Comparison of intra-access pressure differences (P2-M0, P2-Basal, M0-Basal, etc.), are analyzed by using Student’s t test for paired samples there is a normal distribution. Otherwise, will use the Wilcoxon test for comparisons of related samples.


Data was collected from a total of 51 hemodialysis sessions in15 patients (mean age, 71.33 ± 12.66 years, 9 females). The mean value of urea prior to the hemodialysis session was 113.41 mg/dl (range 88−180 mg/dl). The average Kt was 48.42 ± 5.70 l (range 36−60 l). A value of Kt below the optimum was observed in 2 (3.9%) sessions. The mean value of hemoglobin before hemodialysis was 10.81 ± 1.21 g/dl (range 9.60–13.20 g/dl).

There were 4 patients that did not complete the study: one was discontinued for presenting critical stenosis in the venous anastomosis and 3 patients died (one sudden death and 2 due to advanced neoplasia). The reasons for withdrawal of these 4 patients were not associated with the hemostasis process in the AVF.

Out of the 15 patients included, 2 (13.3%) had a Gore-Tex prosthetic fistula implanted, both of humerus-axillary location, and results were obtained from 9 (17.6%) of the 51 sessions evaluated. The remaining 13 (86.6%) patients had a native fistula, in which data from 42 (82.3%) sessions were collected. Of these 13 fistulas, 8 were humerus-cephalic, 3 radio-cephalic, and 2 humerus-basilic. The median age (range) of the fistulas was 592 (3,589) days.

Regarding the usual daily treatment, 6 patients were on of acetylsalicylic acid 100 mg, 2 on 100 mg of acetylsalicylic acid and 75 mg of clopidogrel, and 2 were anticoagulated with 20 mg of enoxaparin. All patients were anticoagulated with sodium enoxaparin at the beginning of the hemodialysis session, with doses between 20 and 80 mg. All patients received erythropoietin as a treatment for anemia. During the development of the study, none required transfusion of packed red blood cells. In all the sessions analyzed, an absorbable gelatin dressing (Surgispon®) was used as coadjuvant hemostatic agent to apply pressure to the puncture site, both with the forceps and with the patient’s fingers.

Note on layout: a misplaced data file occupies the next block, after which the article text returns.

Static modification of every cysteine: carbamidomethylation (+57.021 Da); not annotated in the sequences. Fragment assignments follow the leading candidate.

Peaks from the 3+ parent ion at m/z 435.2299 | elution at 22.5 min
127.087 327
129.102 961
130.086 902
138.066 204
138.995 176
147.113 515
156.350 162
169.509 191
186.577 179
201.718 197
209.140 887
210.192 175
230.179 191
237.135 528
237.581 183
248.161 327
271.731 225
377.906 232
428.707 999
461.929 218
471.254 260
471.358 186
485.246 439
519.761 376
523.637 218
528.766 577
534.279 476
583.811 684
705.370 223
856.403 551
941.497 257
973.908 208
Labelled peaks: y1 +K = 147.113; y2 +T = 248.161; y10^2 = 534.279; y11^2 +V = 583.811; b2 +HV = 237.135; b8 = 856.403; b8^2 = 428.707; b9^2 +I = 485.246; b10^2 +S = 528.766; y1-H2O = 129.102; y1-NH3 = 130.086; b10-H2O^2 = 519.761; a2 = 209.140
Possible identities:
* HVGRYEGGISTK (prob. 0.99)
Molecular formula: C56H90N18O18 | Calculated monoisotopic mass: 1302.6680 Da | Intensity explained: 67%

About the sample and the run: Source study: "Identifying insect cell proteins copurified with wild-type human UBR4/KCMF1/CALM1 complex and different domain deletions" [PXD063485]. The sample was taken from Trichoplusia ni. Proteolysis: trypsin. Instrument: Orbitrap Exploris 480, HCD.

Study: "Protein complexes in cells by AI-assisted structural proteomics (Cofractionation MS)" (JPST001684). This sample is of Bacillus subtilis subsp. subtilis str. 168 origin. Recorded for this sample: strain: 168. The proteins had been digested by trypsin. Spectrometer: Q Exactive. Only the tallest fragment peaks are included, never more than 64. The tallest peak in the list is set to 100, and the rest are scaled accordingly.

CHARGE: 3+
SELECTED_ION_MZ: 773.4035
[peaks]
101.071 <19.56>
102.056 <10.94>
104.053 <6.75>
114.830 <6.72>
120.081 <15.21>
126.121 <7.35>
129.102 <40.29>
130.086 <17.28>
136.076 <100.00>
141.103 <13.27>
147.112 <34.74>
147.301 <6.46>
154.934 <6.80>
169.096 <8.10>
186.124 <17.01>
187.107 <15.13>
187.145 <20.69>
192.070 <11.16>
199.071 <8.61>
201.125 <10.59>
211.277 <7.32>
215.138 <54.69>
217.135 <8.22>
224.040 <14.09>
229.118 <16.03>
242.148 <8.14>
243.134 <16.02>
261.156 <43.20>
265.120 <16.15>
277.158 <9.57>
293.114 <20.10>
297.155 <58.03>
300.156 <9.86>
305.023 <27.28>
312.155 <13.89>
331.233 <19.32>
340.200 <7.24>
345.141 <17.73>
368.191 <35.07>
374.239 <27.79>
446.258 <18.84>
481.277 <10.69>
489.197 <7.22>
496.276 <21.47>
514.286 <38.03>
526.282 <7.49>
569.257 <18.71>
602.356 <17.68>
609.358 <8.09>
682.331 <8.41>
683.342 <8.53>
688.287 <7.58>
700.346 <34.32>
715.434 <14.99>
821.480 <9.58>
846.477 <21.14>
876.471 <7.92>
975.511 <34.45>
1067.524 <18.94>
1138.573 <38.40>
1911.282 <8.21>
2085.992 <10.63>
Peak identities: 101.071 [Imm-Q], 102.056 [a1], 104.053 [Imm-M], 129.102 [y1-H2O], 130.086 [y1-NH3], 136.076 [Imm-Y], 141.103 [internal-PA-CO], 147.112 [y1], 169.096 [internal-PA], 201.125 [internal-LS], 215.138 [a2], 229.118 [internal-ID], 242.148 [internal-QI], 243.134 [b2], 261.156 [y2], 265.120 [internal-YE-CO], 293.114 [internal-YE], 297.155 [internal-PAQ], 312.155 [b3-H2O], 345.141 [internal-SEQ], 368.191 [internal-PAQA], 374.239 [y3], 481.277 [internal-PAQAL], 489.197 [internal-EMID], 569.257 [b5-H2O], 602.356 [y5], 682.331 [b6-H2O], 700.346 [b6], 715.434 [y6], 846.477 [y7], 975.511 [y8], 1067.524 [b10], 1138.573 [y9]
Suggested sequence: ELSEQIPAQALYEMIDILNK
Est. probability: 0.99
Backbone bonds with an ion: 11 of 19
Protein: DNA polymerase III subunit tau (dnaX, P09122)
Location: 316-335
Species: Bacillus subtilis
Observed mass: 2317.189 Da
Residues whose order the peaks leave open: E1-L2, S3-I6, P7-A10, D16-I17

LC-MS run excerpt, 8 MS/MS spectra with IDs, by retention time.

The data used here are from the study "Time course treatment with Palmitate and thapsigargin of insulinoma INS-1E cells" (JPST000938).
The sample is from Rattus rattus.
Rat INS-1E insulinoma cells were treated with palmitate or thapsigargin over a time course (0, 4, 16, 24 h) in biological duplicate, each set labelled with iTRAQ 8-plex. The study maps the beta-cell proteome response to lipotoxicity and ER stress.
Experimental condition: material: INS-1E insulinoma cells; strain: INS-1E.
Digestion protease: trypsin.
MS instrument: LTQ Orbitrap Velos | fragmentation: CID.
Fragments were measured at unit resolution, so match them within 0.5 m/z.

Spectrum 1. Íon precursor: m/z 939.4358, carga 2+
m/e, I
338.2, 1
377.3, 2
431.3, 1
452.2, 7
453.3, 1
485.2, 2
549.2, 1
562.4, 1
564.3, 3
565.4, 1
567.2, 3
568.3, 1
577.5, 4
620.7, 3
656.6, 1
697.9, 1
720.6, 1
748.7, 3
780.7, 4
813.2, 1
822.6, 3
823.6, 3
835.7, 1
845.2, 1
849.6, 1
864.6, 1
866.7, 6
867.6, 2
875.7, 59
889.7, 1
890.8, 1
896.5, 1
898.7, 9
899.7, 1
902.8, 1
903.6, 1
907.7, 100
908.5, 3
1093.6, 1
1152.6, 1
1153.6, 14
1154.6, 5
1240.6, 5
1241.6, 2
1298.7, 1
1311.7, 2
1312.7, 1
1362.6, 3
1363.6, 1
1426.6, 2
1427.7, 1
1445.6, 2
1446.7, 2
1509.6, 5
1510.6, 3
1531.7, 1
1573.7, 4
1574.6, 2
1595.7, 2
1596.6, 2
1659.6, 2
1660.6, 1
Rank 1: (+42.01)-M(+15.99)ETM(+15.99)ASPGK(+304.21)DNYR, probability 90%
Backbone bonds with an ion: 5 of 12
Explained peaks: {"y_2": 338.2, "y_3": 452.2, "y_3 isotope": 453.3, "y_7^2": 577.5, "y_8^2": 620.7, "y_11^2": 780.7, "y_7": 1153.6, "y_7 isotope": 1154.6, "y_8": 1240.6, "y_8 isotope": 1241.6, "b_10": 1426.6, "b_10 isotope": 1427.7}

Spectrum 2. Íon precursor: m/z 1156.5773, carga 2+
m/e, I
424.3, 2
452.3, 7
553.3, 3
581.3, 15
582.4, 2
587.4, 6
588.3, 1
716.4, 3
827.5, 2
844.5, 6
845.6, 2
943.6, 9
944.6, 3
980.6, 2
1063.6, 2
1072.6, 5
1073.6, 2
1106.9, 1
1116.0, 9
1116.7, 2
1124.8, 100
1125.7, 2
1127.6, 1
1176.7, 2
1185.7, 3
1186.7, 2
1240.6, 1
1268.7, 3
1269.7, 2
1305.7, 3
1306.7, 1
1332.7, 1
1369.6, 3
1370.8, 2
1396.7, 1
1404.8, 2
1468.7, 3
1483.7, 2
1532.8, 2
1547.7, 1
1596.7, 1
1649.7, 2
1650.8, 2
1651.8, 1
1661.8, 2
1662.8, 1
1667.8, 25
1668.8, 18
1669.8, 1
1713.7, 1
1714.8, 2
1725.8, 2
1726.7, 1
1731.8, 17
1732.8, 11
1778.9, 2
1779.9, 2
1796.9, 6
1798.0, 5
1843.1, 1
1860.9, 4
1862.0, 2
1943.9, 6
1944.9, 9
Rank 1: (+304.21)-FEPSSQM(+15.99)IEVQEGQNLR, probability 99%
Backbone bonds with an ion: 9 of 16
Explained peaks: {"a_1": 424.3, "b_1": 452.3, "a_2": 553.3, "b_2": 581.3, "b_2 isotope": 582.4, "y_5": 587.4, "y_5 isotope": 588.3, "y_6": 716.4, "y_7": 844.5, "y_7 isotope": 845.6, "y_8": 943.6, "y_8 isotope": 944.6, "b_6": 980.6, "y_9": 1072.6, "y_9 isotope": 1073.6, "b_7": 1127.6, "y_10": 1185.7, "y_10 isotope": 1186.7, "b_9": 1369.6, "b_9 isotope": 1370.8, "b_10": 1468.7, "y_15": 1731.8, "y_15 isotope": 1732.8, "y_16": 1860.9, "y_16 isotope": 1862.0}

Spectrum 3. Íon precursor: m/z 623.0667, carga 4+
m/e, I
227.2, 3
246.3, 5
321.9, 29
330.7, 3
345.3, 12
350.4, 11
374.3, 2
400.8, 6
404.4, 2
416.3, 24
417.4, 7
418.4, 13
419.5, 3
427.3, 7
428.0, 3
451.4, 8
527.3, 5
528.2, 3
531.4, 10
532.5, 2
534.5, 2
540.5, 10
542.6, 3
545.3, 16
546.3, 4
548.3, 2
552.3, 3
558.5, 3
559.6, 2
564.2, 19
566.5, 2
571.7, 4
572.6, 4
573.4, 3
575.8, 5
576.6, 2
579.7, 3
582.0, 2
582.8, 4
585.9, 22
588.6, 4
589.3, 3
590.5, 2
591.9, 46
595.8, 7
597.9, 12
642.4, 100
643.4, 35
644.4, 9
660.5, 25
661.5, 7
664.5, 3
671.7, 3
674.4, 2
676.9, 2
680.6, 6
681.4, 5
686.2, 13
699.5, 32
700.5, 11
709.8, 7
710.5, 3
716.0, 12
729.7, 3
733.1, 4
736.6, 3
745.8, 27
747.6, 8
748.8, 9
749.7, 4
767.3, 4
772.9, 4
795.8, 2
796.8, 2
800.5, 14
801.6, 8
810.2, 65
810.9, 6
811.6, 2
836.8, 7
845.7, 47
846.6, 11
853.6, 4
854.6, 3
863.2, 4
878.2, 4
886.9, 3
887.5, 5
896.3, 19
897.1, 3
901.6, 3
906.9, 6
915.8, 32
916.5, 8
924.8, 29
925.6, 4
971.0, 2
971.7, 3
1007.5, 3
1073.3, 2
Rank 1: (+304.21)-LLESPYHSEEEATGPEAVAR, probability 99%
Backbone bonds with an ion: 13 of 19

Of the 79 hemodialysis sessions initially included in the study, 2 (2.5%) were excluded due to the fibrin deposition in the system that prevented the correct reading of intra-access pressure and 26 (32.9%) due to movements or changes in the position of the patient that affected the reliability of the readings. Therefore, in the final analysis, the data from 51 sessions were considered. In none of them there were complications that could be associated with the hemostasia process.

The mean values ​​and standard deviations of the intra-access pressure in each of the readings are shown in Table 1, and the mean values ​​of the differences between each of the readings are presented in Table 2, The distribution of these values ​​are shown in Figs. 1 and 2.

Table 1.

Mean, minimum and maximum values ​​of the intra-access pressure readings (mmHg).

  Minimum  Maximum  Average SD 
Basal  55  26.86 ± 15.06 
M0  14  102  50.78 ± 20.54 
M3  13  96  41.96 ± 18.09 
M6  97  38.24 ± 17.88 
P1  22  100  58.18 ± 20.29 
P2  eleven  95  41.35 ± 19.51 

Basal: without exerting compression on the arteriovenous fistula; M0: at the start of manual compression; M3: minute 3 of manual compression; M6: minute 6 of manual compression; Q1: when placing the clamp, without being adjustited; P2: after adjusting the compression using the adjustable system; SD: standard deviation.

Table 2.

Differences in the values of pressure (mmHg).

Value  Average ± SD  Change %  95% CI 
M0-Basal  23.92 ± 17.30  +89.05  19.06 to 28.79  <0.001 
M3-M0  −8.82 ± 10.44  −17.36  −11.76 to −5.89  <0.001 
M6-M0  −12.55 ± 12.91  −24.71  −16.18 to −8.92  <0.001 
P1-Basal  31.31 ± 18.33  +116.56  26.16 to 36.47  <0.001 
P2-Basal  14.49 ± 13.67  +53.94  10.64 to 18.33  <0.001 
P2-P1  −16.82 ± 14.55  −28.91  −20.91 to −12.73  <0.001 
P1-M0  7.39 ± 12.88  +14.55  3.77 to 11.01  <0.001 
P2-M0  −9.43 ± 16.57  −18.57  −14.09 to −4.77  <0.001 
P2-M3  −0.61 ± 14.25  −1.45  −4.62 to 3.40  0.901 
P2-M6  3.12 ± 12.32  +8.15  −0.35 to 6.58  0.102